Each stop was selected in advance by the Department of Agriculture based on census data of children who are at risk for hunger, according to Fisher.

Still, “anyone can come, anyone can get a meal,” Fisher said, as long as they are under 18. “People come to the truck all smiles. The magic of a food truck hasn’t worn off of them, yet.”

The food truck pulls up and waits for the children to come. Fliers and signs are posted around the complexes to alert residents to its purpose and schedule.

After Rolling Green last Wednesday, BabyBerk’s next stop was the Colonial Village apartment complex, where Canning joined Shannon Raymond, who also works for the Massachusetts Department of Education, to record how many meals Bshara served and to make sure they’re up to nutrition standards set by the federal government. Each meal must contain a specific quality of grain, a protein, and two kinds of vegetables or fruits.

Depending on the day, meals can be turkey sandwiches, grilled cheese, hummus wraps, mac and cheese with peas, burritos or barbecue, served with a selection of local strawberries, blueberries, diced pineapple, carrots, yogurt, or whole fruit frozen sorbet, Fisher said.

The lure of the food truck

Collaborating with UMass is something that Canning has been working on for four years, she said, pausing from her documentation. Not only does the university have equipment to mass produce meals, but the BabyBerk food truck makes it possible to deliver meals directly to children, which she said is a unique.

When the university was approached earlier this year about helping out with the program, “It was one of those no-brainers — why not?” Fisher said. “We have the capacity. We have the ability. There was a need.”

In other geographical areas covered by the program, including other locations in Franklin and Hampshire counties, meals are distributed from a single location from retrofitted buses or vans, Canning said, noting that approach can sometimes prevent children who need the nutrition from getting it out of embarrassment.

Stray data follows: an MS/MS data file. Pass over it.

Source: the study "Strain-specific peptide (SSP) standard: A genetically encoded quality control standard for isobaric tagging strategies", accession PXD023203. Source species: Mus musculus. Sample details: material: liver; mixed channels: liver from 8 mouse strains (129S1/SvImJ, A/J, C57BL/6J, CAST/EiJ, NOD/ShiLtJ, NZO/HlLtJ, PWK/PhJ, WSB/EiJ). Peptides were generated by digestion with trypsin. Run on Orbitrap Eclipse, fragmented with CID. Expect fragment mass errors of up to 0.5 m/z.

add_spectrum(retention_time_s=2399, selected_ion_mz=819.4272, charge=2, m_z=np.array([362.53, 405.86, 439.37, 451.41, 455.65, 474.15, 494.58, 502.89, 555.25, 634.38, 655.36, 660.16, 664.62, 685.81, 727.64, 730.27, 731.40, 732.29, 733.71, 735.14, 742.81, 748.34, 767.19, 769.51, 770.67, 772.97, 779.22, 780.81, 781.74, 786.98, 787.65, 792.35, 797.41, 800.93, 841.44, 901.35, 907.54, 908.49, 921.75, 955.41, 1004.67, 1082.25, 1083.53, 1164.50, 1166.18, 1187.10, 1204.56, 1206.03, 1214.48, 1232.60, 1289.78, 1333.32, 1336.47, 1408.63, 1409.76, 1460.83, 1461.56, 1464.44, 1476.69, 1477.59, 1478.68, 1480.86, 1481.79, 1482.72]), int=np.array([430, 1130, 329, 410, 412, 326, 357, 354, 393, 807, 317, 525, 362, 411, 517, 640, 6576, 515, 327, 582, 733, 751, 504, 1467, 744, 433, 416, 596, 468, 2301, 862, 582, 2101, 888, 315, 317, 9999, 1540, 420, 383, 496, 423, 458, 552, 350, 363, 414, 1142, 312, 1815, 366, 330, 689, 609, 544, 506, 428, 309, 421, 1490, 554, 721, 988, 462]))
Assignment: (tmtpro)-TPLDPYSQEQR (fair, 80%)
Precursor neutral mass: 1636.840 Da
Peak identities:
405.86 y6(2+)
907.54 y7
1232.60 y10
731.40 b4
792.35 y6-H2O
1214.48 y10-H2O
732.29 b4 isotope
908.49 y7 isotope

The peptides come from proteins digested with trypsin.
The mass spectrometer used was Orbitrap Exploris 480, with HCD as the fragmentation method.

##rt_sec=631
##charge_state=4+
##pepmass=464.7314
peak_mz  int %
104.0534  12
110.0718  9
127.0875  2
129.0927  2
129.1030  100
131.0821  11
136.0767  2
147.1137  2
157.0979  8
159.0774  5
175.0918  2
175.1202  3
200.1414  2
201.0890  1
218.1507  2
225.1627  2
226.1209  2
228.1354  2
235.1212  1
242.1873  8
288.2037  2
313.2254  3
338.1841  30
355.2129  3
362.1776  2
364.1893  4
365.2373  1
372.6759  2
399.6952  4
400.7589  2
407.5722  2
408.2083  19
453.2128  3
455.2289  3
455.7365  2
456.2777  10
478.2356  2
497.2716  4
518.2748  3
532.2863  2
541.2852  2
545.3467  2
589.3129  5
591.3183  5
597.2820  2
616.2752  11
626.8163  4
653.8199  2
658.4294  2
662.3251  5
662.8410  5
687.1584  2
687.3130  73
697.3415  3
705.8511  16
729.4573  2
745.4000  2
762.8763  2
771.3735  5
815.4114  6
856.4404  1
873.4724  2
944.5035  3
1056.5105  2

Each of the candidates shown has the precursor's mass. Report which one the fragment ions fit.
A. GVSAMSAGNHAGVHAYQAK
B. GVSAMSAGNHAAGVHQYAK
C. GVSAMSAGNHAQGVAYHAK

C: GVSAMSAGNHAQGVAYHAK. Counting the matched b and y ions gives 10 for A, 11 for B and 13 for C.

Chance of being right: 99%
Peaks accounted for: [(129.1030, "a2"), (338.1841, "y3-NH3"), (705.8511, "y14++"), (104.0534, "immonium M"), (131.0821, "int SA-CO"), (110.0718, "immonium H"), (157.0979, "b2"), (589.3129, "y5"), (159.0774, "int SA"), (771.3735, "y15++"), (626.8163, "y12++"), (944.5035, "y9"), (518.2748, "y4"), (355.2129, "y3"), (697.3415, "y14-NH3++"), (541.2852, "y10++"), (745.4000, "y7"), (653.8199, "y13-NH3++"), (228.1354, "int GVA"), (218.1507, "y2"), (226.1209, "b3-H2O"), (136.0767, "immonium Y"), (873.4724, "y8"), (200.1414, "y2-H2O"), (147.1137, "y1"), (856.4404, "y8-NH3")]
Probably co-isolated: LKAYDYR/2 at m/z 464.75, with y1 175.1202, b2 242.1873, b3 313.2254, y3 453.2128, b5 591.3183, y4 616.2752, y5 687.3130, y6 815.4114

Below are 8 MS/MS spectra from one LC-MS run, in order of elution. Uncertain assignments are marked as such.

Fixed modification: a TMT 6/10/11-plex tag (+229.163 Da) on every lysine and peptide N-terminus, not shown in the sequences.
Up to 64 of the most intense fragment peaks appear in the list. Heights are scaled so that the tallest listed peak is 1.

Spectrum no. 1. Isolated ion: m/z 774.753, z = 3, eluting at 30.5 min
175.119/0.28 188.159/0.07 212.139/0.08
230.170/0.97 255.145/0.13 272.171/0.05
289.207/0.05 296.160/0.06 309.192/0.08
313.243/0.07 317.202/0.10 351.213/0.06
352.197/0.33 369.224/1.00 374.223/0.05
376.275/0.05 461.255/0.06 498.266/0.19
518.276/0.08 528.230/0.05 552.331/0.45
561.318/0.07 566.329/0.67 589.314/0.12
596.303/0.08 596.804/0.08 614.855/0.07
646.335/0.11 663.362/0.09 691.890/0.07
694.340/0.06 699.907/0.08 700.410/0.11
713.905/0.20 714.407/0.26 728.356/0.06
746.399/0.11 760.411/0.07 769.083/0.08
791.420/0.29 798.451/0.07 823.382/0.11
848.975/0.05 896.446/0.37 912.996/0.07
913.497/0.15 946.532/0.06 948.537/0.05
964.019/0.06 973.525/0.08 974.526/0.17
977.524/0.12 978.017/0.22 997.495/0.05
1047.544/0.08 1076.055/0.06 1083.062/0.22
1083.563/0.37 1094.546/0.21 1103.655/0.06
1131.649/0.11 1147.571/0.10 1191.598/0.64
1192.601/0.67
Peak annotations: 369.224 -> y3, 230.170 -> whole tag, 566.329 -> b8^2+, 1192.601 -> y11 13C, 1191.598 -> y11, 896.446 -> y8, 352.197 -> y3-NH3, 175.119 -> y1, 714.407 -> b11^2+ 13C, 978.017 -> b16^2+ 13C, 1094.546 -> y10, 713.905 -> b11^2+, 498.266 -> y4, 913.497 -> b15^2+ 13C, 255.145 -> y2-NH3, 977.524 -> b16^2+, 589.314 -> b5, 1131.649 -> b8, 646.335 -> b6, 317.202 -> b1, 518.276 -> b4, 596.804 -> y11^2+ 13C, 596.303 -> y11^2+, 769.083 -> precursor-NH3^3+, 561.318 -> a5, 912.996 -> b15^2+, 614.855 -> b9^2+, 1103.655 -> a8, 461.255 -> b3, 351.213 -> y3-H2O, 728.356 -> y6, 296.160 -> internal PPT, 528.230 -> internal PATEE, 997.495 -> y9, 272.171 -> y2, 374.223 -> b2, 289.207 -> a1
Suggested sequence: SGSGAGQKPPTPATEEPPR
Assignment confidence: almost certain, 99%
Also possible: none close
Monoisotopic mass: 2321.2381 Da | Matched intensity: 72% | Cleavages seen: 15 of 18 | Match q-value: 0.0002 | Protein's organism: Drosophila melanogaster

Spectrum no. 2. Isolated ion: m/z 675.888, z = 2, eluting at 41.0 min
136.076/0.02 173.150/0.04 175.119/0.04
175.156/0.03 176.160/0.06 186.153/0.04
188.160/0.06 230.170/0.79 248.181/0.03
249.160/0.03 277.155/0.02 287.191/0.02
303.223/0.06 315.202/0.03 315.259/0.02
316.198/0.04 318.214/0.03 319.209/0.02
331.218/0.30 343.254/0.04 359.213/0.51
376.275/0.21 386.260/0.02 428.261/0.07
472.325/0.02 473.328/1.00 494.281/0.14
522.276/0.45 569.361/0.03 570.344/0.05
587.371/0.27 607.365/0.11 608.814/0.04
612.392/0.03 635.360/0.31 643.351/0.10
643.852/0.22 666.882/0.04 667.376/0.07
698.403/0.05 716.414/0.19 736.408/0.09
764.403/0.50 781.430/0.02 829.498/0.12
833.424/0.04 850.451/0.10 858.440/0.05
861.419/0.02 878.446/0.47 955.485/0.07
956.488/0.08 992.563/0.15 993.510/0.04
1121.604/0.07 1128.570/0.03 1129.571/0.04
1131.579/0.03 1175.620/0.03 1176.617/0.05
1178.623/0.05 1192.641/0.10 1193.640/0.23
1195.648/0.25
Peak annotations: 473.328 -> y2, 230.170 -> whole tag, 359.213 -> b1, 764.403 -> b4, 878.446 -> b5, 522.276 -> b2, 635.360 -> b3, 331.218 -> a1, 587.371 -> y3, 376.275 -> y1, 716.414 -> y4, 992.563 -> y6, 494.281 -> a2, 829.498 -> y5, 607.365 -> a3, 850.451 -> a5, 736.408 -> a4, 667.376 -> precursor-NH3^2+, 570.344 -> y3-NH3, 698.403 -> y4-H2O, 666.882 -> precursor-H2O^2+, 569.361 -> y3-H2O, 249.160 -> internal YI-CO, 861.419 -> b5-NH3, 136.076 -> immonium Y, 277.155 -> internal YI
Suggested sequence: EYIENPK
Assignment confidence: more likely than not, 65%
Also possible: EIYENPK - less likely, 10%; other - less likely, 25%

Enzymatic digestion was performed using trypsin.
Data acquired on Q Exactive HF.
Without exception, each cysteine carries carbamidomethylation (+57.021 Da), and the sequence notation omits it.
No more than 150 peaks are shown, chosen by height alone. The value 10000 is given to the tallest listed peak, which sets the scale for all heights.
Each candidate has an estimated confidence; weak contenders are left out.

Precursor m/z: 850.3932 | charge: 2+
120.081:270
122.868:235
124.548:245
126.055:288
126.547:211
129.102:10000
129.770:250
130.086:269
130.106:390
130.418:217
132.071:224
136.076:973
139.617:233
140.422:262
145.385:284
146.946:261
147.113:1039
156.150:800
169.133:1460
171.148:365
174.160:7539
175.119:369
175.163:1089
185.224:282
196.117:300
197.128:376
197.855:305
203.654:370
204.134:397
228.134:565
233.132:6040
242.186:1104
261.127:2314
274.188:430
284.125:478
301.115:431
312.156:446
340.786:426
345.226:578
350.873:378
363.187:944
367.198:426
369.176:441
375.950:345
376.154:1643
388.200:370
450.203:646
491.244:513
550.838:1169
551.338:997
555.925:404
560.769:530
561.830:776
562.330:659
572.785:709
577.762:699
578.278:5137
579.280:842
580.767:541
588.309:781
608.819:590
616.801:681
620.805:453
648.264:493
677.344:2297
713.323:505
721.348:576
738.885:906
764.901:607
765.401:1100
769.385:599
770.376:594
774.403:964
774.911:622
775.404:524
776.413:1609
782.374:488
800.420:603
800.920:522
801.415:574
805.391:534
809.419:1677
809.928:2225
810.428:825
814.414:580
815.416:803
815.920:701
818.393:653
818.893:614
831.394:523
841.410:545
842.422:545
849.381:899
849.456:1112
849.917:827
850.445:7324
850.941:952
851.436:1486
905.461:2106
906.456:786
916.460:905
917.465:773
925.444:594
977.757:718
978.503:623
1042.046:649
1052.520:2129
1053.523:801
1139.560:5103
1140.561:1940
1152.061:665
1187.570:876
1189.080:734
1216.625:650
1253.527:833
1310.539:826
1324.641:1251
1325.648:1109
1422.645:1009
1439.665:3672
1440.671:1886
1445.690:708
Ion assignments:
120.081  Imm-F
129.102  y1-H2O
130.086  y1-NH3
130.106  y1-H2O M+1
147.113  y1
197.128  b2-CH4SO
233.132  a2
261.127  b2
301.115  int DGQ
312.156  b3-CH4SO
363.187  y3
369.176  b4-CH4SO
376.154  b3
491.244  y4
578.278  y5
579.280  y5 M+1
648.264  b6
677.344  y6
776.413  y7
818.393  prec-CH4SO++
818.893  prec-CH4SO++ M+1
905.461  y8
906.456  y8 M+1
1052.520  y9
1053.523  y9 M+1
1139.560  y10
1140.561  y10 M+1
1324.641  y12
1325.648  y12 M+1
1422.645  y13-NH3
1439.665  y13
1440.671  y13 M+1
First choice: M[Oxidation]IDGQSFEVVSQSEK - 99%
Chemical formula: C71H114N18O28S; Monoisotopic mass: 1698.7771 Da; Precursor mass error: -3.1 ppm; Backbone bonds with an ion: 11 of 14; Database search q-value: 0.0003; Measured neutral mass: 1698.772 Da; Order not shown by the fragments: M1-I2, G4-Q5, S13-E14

In contrast, “Food trucks are cool. They’re trendy,” Canning said. “This removes that barrier.”

To her knowledge, it’s the first time a food truck has been used in the program, she said, noting it’s also the first time a state vendor like a university has been hired to distribute the free meals. Typically, Canning said, school districts are the ones selected to distribute the food.

Tweaking the numbers

The truck serves about 200 meals per day, a number that varies based on projections from the previous week and has been growing, Bshara said. Meal preparation starts the day before in the university’s prep kitchen in the Hampden Dining Commons. Cold lunches are served Monday and Wednesday, and a hot meal like the quesadillas or mac and cheese is served on Fridays.

Working in the kitchen on a recent Wednesday morning, Corey Kachinski, a manager at UMass Dining, who was putting turkey, cheese, lettuce and tomatoes onto dozens of slices of wheat bread paused to describe the process. He said preparation takes a few hours and doesn’t tax production capacity because the university’s kitchen serves mass-produced meals on a daily bases.

“Prepping in bulk is prepping in bulk, for the most part,” Kachinski said.

Once each item has been put into a bag, Bshara and Sugeils Reyes, who also works on the truck, pack the lunches into BabyBerk’s on-board fridges to keep them cool until distribution and then set out at 10:25 a.m. for Rolling Green Apartments. On average, the truck stays for about 10 minutes at each stop.

“It’s rewarding. You’re feeding kids who really need the meals. ... They’re very appreciative,” Bshara said, while carrying a plate piled high with sandwiches out to the truck.

So far, the only difficulty they’ve encountered is estimating how many meals they’ll need, Bshara said. Initially, the Department of Agriculture projected that the truck would serve 560 children each day. However, three weeks in, Bshara noted, they’ve served about half that number daily.

Looking ahead over the next three weeks, and in the coming years if the first-year project is deemed successful, Bshara says he expects the numbers will increase as more people learn about the program.

One of the reasons for low numbers, Bshara speculated, is because many kids are at camp instead of at home.

After Colonial Village, BabyBerk stopped at Butternut Farms just before 11:45 a.m. that Wednesday. Up to that point, Bshara noted it had been a slow day. They’d only served eight meals, well below their average of 40 at that point in the route.

But by the end of the day, and after stopping at Mill River at 3:10 p.m., Bshara and Reyes had distributed all 200 lunches they had packed.

“It’s been good,” Bshara said. “Our expectations are more realistic now.”